Political Rights and Civil Liberties: 

Grenada is an electoral democracy. The 2008 parliamentary elections were considered generally free and fair, although there were allegations of voter-list manipulation. The bicameral Parliament consists of thedirectly elected, 15-seat House of Representatives, whose members serve five-year terms, and the 13-seat Senate, to which the prime minister appoints 10 members and the opposition leader names 3. The prime minister is typically the leader of the majority party in the House of Representatives and is appointed by the governor-general, who represents the British monarch as head of state. Grenada’s main political parties are the NDC, the NNP, the Grenada United Labor Party (GULP), and the People’s Labor Movement (PLM).
Corruption remains a contentious political issue in Grenada, and the country compares unfavorably with several of its neighbors.In 2009, Grenada’s attorney general admitted to writing a letter on official stationery to U.S. prosecutors pleading for clemency for his stepson, who faced sentencing in Florida on drug-dealing charges. At Prime Minister Tillman Thomas’s request, the attorney general resigned in July. Grenada was not ranked by Transparency International in its 2009 Corruption Perceptions Index.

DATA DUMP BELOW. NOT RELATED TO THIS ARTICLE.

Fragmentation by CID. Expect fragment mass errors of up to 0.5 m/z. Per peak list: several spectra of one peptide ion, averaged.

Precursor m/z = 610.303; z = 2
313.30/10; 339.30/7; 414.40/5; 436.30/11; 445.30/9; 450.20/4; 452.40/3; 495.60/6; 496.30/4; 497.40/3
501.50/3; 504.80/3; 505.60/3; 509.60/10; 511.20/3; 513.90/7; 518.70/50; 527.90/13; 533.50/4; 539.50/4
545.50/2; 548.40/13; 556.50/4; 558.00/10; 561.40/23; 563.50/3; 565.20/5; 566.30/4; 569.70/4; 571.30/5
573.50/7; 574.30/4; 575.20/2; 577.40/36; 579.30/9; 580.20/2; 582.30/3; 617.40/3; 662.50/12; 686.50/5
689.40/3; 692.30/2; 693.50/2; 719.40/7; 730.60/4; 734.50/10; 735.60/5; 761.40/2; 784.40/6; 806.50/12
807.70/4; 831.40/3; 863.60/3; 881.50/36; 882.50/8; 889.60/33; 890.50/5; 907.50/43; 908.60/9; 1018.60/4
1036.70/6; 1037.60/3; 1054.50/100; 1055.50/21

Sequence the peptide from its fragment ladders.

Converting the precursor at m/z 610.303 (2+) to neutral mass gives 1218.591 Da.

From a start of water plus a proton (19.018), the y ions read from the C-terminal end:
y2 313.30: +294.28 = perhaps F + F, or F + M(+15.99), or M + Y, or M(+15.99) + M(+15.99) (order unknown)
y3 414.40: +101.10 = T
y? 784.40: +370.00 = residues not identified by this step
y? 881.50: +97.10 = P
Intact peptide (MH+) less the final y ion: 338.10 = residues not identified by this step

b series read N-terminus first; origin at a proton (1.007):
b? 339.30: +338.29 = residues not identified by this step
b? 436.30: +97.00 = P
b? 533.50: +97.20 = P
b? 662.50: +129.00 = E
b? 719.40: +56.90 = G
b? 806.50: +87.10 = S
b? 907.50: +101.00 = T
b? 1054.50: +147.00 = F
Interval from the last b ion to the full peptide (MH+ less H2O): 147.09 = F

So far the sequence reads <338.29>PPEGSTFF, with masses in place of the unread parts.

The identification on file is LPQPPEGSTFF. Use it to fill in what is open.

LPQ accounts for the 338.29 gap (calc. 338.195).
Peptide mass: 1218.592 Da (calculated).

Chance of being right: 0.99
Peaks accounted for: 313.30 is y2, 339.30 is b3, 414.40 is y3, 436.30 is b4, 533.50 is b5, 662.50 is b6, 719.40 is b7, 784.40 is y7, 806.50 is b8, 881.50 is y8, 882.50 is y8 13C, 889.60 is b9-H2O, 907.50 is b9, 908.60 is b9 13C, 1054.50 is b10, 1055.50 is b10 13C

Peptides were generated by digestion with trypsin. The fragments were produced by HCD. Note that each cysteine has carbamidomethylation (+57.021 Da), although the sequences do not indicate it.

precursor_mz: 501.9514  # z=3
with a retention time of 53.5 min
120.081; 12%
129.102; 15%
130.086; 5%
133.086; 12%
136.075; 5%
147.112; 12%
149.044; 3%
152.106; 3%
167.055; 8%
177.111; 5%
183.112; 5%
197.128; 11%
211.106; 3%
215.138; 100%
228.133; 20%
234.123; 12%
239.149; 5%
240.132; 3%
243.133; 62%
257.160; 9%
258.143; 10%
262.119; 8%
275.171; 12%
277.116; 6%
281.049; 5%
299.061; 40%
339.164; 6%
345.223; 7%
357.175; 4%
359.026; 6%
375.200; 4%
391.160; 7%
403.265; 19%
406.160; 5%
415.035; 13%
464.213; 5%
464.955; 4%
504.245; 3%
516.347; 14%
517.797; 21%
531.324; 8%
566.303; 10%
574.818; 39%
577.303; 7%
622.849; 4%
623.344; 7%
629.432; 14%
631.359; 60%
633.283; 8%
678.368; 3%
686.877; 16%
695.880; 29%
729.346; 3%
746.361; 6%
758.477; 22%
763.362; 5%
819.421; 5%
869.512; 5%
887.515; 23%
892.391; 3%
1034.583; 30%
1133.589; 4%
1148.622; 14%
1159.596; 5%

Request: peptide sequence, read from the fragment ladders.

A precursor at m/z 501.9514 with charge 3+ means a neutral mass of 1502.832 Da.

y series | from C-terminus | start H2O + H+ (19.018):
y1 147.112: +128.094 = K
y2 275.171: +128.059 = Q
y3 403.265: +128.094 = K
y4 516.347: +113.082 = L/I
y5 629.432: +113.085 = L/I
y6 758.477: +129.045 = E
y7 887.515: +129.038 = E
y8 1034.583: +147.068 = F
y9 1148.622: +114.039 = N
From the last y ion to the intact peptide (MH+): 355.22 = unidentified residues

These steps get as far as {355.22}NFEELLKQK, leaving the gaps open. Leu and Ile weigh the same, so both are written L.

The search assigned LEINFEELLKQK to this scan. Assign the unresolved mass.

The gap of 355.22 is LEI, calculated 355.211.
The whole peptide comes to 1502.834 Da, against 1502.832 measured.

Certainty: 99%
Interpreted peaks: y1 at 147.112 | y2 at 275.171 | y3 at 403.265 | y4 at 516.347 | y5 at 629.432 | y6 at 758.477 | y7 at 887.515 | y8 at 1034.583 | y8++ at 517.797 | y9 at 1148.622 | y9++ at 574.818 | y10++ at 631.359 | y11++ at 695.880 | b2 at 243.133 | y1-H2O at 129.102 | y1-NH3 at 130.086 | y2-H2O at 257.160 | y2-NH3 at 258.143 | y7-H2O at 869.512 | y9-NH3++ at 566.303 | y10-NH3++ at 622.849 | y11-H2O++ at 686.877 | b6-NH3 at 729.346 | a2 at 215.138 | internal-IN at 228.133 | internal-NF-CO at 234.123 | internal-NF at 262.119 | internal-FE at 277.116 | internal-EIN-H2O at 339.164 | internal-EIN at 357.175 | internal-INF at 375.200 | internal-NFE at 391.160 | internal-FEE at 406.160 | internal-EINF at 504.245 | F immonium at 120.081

The right to free expression is generally respected. The media, including three weekly newspapers and several other publications, are independent and freely criticize the government. A private corporation, with a minority stake owned by the government, operates the principal radio and television stations. There are also nine privately owned radio stations, one privately owned television station, and a privately owned cable company. In 2009, the government drafted and circulated for comments a Freedom of Information Act to ensure greater government transparency. Access to the internet is unrestricted.
Citizens of Grenada generally enjoy the free exercise of religious beliefs, and there are no official restrictions on academic freedom.
Constitutional guarantees regarding freedoms of assembly and association are respected. Grenada has a robust civil society that participates actively in domestic and international discussions, although limited resources hamper its effectiveness.